By Jed Kolko, associate director and research fellow, Public Policy Institute of California
This opinion article appeared in the
San Francisco Chronicle on May 8, 2009
Layoffs, foreclosures and budget cuts are grim realities for Californians, but they shouldn't blind us to the fundamental truths about our state's economy. Despite frequent booms and busts, historical patterns are the best guide to our economic future. Economies tend to return to growth rates and unemployment levels established over the long term. California's economy generally keeps pace with the U.S. economy and is likely to do so in the future. Employment growth - the broadest measure of economic performance - in California and the nation has averaged 1.5 percent annually over the past 30 years. In 2008, the California economy shrank, but the nation's economy shrank more: California had a 1.7 percent job-loss rate compared to 2.0 percent for the United States. While California may emerge from recession on a slightly different timetable, its long-term growth rate is likely to closely track the nation's.
At the same time, California's unemployment rate consistently exceeds the U.S. rate, even when California's employment growth surpasses U.S. growth, as it did in the late 1990s. Why the paradox? California's labor force grows faster, in part because people want to live here. California's economy generates jobs at a rate similar to the nation, but California's population growth outpaces its job growth. Our unemployment rate, thus, is likely to remain higher than the nation's even after the recession is over.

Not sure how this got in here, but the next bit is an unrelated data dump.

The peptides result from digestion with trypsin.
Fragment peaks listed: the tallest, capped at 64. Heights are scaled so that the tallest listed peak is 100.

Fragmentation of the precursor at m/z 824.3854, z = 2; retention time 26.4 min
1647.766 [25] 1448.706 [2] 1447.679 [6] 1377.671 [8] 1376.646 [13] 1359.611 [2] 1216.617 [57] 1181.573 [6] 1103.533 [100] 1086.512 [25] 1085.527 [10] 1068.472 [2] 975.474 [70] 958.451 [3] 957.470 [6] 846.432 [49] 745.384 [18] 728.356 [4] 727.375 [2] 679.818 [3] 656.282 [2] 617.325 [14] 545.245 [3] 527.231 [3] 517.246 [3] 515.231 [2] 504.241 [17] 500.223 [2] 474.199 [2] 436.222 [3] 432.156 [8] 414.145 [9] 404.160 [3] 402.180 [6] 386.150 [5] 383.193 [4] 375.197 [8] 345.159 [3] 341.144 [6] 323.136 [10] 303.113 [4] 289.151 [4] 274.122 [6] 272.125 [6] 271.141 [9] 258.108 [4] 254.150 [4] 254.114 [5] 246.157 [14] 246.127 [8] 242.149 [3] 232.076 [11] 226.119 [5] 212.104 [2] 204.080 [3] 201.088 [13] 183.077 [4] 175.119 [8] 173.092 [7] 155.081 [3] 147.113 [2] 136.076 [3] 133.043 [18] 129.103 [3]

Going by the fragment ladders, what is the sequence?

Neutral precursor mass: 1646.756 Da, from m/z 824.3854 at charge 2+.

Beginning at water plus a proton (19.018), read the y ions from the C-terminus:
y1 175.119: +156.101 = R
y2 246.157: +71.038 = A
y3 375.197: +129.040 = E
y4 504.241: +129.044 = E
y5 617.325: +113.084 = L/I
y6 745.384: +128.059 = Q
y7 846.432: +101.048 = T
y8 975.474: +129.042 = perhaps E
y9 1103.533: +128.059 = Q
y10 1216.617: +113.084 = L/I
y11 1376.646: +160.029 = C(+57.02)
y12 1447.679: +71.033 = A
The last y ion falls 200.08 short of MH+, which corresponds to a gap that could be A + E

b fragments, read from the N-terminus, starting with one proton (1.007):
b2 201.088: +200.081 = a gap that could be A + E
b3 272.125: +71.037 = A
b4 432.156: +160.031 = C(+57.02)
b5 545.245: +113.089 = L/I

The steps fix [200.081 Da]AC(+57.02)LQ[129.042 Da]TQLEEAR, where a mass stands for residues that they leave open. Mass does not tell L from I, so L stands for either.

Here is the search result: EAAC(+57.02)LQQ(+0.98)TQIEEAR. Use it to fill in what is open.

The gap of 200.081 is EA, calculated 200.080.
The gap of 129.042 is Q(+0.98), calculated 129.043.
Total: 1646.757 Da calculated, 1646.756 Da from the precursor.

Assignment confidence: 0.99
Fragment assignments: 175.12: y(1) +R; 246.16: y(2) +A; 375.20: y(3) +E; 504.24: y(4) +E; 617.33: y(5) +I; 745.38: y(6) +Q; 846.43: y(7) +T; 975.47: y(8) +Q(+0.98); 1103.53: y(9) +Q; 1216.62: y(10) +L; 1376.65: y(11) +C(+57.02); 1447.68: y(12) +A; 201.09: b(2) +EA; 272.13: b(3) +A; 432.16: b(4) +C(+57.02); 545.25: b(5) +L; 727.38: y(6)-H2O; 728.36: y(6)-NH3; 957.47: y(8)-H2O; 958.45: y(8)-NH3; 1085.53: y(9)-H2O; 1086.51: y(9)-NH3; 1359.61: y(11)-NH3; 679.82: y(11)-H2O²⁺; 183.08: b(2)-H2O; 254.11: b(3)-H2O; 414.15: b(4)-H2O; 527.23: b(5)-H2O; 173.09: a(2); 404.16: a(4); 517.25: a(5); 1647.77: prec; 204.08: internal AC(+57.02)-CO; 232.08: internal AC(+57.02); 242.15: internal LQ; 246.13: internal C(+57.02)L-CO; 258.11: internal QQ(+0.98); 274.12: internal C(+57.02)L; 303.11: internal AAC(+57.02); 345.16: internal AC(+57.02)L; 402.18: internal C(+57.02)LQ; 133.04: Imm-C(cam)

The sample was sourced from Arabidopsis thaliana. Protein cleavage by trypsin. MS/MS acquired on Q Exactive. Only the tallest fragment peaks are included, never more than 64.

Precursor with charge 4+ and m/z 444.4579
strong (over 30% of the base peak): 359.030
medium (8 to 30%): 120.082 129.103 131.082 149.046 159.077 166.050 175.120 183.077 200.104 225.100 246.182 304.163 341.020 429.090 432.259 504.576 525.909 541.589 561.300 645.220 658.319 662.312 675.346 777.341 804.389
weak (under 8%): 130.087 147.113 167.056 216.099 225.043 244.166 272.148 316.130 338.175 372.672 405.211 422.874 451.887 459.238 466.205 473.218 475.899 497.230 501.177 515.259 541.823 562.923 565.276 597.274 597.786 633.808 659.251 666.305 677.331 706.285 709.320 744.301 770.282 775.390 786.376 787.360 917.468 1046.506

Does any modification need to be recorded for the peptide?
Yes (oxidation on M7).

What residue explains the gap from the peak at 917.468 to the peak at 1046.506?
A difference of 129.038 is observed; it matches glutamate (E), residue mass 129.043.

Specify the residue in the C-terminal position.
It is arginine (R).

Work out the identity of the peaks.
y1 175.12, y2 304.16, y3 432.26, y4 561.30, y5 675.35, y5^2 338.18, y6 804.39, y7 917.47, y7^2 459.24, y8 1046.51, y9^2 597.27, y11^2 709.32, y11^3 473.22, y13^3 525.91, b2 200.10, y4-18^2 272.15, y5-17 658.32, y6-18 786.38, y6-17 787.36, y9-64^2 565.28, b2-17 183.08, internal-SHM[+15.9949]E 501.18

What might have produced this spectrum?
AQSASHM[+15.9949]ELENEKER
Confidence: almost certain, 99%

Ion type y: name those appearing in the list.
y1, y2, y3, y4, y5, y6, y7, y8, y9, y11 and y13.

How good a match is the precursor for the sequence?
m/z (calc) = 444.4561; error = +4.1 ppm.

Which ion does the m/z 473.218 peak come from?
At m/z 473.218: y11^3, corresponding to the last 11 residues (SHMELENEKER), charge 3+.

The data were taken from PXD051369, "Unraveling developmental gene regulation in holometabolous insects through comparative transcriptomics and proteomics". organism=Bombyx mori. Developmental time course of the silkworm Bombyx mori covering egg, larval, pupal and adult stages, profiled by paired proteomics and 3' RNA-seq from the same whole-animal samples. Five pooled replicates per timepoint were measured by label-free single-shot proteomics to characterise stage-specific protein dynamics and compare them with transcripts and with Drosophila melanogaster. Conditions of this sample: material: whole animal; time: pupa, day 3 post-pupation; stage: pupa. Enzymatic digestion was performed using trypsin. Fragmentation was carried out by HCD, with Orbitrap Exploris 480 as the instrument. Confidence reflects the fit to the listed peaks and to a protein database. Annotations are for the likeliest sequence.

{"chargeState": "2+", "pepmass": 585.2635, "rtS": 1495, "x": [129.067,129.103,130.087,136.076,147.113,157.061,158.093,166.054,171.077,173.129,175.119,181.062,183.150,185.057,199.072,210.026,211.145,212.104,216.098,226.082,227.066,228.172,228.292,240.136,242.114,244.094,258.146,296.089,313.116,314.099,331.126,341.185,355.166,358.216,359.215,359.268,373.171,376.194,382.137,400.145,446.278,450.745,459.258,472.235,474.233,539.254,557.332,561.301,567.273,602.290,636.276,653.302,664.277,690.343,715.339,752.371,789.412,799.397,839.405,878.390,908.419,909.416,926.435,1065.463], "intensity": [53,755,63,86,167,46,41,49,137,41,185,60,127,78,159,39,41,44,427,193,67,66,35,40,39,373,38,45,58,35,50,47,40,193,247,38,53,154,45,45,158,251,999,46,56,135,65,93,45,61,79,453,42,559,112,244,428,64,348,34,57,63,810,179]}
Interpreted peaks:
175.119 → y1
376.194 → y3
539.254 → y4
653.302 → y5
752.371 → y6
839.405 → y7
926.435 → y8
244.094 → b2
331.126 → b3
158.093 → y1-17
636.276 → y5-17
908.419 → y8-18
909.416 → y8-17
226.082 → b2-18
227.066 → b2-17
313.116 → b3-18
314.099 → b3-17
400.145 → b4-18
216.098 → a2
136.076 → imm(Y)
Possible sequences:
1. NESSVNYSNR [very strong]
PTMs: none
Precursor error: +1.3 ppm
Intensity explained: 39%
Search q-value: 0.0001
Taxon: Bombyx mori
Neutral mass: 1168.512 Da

A recurring complaint about California - and one revived again recently - is that states with lower taxes and fewer regulations are luring businesses, and the jobs they generate, out of state. But the reality is that California loses very few jobs to other states. Business relocations are highly visible when they happen but are a misleading guide to the state's economic performance. Businesses rarely move out of or into California, and on balance, the state loses just 11,000 jobs a year. That's just .06 percent of the state's 18 million jobs. Far more jobs are gained or lost because businesses launch, expand, contract and close.
In fact, debates about California's business climate frequently understate the state's strengths. For instance, California consistently scores poorly on national business climate rankings. But these rankings suffer from a definition of "business climate" that's far too limited, focusing primarily on tax and regulatory costs. The skill level of the workforce, availability of capital, support for new business and overall quality of life are important aspects of the state's business climate as well. Focusing on the cost side of the equation fails to explain why California's growth tends to keep up with - or surpass - that of the nation.
It is true that California is a high-cost state for business. And California workers earn, on average, 12 percent more than other U.S. workers, even when adjusting for differences in workers' education, occupation, industry and other personal characteristics. But that's only half the picture: California's workers also have higher productivity. Output per worker is 13 percent higher than the national average, more than offsetting the higher wages.
To be sure, California faces long-term economic challenges that will outlive the recession. Housing is still expensive relative to the rest of the nation and is likely to remain so. The high cost of real estate makes it harder for some businesses to locate and attract workers here.
California also has to deal with uneven economic growth. Regional economic differences in the state are dramatic - and persistent. Unemployment tends to be higher in the Central Valley than in the urban, coastal parts of the state, due to a different mix of industries and a faster-growing workforce in inland areas. For California, the bad news and the good news is that long-term economic trends are likely to continue.